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- Materials and methods
The mechanism of crosstalk between signaling pathways coupled to the Trk A and p75NTR neurotrophin receptors in PC12 cells was examined. In response to nerve growth factor (NGF), Trk A activation inhibited p75NTR-dependent sphingomyelin (SM) hydrolysis. The phosphoinositide 3-kinase (PI 3-kinase) inhibitor, LY294002, reversed this inhibition suggesting that Trk A activation of PI 3-kinase is necessary to inhibit sphingolipid signaling by p75NTR. In contrast, SM hydrolysis induced by neurotrophin-3 (NT-3), which did not activate PI-3 kinase, was uneffected by LY294002. However, transient expression of a constituitively active PI 3-kinase inhibited p75NTR-dependent SM hydrolysis by both NGF and NT-3. Intriguingly, NGF induced an association of activated PI 3-kinase with acid sphingomyelinase (SMase). This interaction localized to caveolae-related domains and correlated with a 50% decrease in immunoprecipitated acid SMase activity. NGF-stimulated PI 3-kinase activity was necessary for inhibition of acid SMase but was not required for ligand–induced association of the p85 subunit of PI 3-kinase with the phospholipase. Finally, this interaction was specific for NGF since EGF did not induce an association of PI 3-kinase with acid SMase. In summary, our data suggest that PI 3-kinase regulates the inhibitory crosstalk between Trk A tyrosine kinase and p75NTR-dependent sphingolipid signaling pathways and that this interaction localizes to caveolae-related domains.
Neurotrophins are a family of growth factors that regulate the growth, differentiation, survival and death of distinct neuronal populations (Kaplan and Miller 1997). Each neurotrophin binds preferentially to a member of the Trk family of receptor-linked tyrosine kinases (Barbacid 1994); nerve growth factor (NGF) binds to Trk A, brain-derived neurotrophic factor (BDNF) binds to Trk B, and neurotrophin-3 (NT-3) binds to Trk C. In contrast, all the neurotrophins bind to the p75NTR neurotrophin receptor (Chao 1994).
Although the mechanisms by which p75NTR induces cellular responses remain to be fully elucidated, ceramide may be a critical component of p75NTR signaling in certain cell types. For example, p75NTR-dependent ceramide production may contribute to the induction of apoptosis in oligodendrocytes and cells of the inner ear (Cassacia-Bonnefil et al. 1996; Frago et al. 1998), the release of neurotransmitters in mesencephalic neurons (Blochl and Sirrenberg 1996) and is a necessary signal in regulating axonal growth in developing hippocampal neurons (Brann et al. 1999). These results suggest that p75NTR-dependent ceramide generation may activate very distinct signaling pathways depending upon the cellular context. The type of signaling pathways activated by p75NTR may be influenced, in part, by signals that emanate from Trk family members.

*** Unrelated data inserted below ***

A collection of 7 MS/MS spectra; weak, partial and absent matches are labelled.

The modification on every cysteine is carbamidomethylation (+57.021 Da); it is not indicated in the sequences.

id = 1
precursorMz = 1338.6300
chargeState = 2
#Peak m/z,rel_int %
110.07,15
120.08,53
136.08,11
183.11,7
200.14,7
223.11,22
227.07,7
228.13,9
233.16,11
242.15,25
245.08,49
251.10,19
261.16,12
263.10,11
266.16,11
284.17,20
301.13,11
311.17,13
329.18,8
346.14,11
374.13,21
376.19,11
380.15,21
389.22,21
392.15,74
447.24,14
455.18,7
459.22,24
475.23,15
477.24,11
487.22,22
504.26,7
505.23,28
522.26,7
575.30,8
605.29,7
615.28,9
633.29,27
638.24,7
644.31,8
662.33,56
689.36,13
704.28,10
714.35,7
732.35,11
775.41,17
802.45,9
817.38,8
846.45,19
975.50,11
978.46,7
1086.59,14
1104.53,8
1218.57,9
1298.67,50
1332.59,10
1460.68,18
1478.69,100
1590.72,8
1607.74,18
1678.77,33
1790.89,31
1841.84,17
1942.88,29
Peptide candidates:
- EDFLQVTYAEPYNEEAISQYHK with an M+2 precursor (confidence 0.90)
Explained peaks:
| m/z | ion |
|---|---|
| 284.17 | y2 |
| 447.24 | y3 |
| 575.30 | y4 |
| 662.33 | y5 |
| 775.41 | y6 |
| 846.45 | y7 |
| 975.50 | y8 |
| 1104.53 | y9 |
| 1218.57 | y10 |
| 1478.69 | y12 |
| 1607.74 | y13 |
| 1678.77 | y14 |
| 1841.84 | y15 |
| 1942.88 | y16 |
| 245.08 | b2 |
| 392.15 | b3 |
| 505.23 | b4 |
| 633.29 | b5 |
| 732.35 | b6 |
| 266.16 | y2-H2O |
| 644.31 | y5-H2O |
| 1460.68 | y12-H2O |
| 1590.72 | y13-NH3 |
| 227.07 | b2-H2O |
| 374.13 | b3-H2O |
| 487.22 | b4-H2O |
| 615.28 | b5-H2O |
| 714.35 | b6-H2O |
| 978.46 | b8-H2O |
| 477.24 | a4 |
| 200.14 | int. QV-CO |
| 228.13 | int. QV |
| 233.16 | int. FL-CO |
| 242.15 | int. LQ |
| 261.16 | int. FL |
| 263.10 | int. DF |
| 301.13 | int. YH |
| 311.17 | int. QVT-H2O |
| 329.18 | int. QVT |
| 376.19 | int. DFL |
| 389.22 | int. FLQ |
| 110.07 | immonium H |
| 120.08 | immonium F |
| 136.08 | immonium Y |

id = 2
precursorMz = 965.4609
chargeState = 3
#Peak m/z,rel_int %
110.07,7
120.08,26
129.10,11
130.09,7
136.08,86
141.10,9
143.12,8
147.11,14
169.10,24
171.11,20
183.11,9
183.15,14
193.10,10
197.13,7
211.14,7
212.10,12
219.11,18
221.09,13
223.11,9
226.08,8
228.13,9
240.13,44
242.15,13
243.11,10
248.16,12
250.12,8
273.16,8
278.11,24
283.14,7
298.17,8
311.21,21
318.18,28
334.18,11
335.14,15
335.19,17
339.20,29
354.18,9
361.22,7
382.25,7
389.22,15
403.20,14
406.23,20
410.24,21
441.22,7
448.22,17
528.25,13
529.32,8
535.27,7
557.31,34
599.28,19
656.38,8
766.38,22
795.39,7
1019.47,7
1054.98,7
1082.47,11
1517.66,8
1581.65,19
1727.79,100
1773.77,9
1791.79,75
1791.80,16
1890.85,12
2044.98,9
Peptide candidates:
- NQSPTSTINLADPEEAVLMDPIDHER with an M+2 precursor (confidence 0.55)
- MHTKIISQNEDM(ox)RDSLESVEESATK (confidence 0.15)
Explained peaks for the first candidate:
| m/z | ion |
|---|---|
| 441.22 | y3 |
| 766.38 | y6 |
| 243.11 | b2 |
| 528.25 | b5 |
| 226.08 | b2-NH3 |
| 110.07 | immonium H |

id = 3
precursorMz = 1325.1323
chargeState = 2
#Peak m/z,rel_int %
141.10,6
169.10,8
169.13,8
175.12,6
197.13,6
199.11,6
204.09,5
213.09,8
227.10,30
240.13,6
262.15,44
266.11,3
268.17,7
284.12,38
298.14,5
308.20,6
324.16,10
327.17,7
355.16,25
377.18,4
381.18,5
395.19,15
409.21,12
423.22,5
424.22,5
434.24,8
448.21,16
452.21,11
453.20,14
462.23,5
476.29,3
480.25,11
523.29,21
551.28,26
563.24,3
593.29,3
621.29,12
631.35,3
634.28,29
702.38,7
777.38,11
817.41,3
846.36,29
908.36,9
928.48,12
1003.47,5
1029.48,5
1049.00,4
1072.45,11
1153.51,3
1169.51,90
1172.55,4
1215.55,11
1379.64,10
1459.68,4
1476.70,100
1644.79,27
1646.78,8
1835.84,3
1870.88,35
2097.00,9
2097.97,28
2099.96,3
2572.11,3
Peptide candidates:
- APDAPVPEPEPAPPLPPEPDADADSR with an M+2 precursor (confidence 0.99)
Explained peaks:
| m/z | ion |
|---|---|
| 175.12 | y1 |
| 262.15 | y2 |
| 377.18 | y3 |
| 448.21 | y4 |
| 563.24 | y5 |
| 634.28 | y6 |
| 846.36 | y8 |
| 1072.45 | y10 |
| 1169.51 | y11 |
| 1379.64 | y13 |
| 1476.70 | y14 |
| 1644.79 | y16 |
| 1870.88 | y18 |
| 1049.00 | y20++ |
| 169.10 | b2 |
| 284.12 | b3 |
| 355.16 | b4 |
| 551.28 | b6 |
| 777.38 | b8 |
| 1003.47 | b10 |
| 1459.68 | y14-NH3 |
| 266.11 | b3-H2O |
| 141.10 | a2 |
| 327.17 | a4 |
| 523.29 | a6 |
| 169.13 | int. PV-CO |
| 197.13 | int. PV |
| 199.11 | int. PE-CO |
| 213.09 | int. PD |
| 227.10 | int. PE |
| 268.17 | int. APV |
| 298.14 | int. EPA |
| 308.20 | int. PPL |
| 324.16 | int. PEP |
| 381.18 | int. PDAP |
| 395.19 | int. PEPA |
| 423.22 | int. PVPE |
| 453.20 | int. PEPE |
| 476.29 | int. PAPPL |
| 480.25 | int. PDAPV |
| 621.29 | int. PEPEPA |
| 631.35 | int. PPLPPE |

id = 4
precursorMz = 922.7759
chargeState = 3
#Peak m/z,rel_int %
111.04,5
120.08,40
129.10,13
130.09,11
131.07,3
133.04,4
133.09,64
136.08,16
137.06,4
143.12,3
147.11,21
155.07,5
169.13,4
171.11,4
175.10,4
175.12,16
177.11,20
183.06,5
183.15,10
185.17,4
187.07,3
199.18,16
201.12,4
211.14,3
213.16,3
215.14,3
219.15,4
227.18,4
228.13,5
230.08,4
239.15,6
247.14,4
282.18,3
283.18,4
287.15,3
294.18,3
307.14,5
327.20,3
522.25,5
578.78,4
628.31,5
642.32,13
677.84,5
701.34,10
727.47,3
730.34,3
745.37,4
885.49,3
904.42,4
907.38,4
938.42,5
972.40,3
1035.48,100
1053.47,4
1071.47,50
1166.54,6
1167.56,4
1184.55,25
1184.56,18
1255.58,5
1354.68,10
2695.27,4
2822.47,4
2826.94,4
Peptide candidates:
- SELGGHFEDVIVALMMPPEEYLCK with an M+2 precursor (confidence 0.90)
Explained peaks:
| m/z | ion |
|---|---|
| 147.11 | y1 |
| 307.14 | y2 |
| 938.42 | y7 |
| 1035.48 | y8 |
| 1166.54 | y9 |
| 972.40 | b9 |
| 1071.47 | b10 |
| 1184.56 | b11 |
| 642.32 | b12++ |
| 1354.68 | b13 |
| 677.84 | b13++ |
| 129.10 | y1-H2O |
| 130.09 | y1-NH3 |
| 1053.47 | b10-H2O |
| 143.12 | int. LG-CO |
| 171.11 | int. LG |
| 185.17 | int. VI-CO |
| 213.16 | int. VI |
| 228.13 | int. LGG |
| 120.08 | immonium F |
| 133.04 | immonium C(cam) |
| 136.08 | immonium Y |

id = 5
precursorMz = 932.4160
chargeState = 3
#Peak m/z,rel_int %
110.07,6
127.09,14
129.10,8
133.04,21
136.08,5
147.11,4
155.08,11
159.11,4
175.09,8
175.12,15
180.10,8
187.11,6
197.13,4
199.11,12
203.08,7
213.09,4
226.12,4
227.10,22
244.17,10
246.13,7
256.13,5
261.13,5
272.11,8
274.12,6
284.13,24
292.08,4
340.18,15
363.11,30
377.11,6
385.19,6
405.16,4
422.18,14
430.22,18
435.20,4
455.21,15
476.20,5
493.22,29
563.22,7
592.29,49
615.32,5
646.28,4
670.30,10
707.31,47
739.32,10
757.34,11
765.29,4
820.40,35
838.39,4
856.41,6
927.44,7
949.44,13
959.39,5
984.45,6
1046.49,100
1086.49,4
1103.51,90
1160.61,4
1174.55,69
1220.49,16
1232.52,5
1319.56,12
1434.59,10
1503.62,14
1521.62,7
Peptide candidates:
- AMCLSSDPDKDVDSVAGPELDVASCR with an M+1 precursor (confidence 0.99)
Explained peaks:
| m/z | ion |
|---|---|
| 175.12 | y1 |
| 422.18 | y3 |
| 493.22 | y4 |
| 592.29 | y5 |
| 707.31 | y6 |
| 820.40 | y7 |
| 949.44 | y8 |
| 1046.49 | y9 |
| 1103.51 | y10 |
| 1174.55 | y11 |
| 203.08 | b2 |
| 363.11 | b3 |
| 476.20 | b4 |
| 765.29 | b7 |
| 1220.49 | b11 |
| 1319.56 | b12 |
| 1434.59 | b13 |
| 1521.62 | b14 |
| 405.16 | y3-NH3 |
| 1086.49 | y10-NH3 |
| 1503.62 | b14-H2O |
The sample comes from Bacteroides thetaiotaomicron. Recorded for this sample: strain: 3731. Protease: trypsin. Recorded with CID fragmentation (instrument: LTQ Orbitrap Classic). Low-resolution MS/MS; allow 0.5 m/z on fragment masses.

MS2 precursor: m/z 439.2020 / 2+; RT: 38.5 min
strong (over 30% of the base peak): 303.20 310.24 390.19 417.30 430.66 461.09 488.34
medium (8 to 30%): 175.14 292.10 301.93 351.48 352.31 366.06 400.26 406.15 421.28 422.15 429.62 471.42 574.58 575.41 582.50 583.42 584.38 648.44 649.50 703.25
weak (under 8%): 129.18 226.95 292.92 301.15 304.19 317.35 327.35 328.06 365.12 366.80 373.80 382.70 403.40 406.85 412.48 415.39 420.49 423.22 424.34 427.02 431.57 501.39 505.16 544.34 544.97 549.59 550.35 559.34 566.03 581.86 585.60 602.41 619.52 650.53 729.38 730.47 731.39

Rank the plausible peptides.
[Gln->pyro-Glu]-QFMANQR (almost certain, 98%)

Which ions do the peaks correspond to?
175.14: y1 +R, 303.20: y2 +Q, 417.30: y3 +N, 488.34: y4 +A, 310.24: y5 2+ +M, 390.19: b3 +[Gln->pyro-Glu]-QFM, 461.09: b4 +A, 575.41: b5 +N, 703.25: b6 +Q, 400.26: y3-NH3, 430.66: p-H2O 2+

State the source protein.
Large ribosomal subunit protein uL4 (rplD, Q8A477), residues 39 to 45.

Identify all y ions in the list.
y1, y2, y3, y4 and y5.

p75NTR and Trk family members are often co-expressed in many cell types. Given the opposing nature of the signals typically coupled to Trk activation (survival signals) versus p75NTR (apoptosis), it is predicted that crosstalk between Trk and p75NTR signaling pathways may regulate the cellular response to neurotrophins. Indeed, activation of Trk A blocked p75NTR-dependent death of oligodendrocytes (Yoon et al. 1998) and sympathetic neurons (Aloyz et al. 1998; Bamji et al. 1998). Interactions between Trk A-dependent growth and p75NTR-dependent death signals are of fundamental physiological significance in regulating the extent of target innervation by developing sympathetic neurons (Kohn et al. 1999). Thus, a growing body of evidence provides compelling support that signaling through Trk A-dependent pathways can negatively regulate p75NTR-dependent signal transduction.
Activation of Trk A can also inhibit sphingolipid signaling through p75NTR (Dobrowsky et al. 1995). In the absence of Trk receptors, all neurotrophins can induce SM hydrolysis in p75NTR-NIH-3T3 cells. However, in PC12 cells, which coexpress p75NTR and Trk A, NGF did not elicit SM hydrolysis unless Trk A tyrosine kinase activity was first inhibited with k252a. Therefore, we have been examining potential molecular mechanisms that regulate the crosstalk between Trk A tyrosine kinase and p75NTR-dependent sphingolipid signaling pathways. In this report, we provide evidence that ATP:1-phosphatidyl-1D-myo-inositol 3-phosphotransferase (EC 126.96.36.199)/phosphoinositide 3-kinase (PI 3-kinase) functions downstream of Trk A and negatively regulates p75NTR-dependent sphingolipid signaling through inhibition of an acidic sphingomyelin phosphodiesterase (EC 188.8.131.52)/acid sphingomyelinase (acid SMase) which localizes to caveolae-related domains.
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- Materials and methods